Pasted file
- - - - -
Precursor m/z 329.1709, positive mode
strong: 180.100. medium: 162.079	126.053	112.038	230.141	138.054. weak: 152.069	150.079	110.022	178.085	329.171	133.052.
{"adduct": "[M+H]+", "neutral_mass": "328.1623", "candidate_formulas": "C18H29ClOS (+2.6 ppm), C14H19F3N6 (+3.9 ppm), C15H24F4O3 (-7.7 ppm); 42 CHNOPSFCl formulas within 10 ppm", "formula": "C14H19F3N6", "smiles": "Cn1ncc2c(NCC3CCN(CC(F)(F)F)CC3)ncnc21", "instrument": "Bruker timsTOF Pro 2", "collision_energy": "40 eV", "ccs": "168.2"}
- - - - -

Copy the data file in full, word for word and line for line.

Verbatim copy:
Precursor m/z 329.1709, positive mode
strong: 180.100. medium: 162.079	126.053	112.038	230.141	138.054. weak: 152.069	150.079	110.022	178.085	329.171	133.052.
{"adduct": "[M+H]+", "neutral_mass": "328.1623", "candidate_formulas": "C18H29ClOS (+2.6 ppm), C14H19F3N6 (+3.9 ppm), C15H24F4O3 (-7.7 ppm); 42 CHNOPSFCl formulas within 10 ppm", "formula": "C14H19F3N6", "smiles": "Cn1ncc2c(NCC3CCN(CC(F)(F)F)CC3)ncnc21", "instrument": "Bruker timsTOF Pro 2", "collision_energy": "40 eV", "ccs": "168.2"}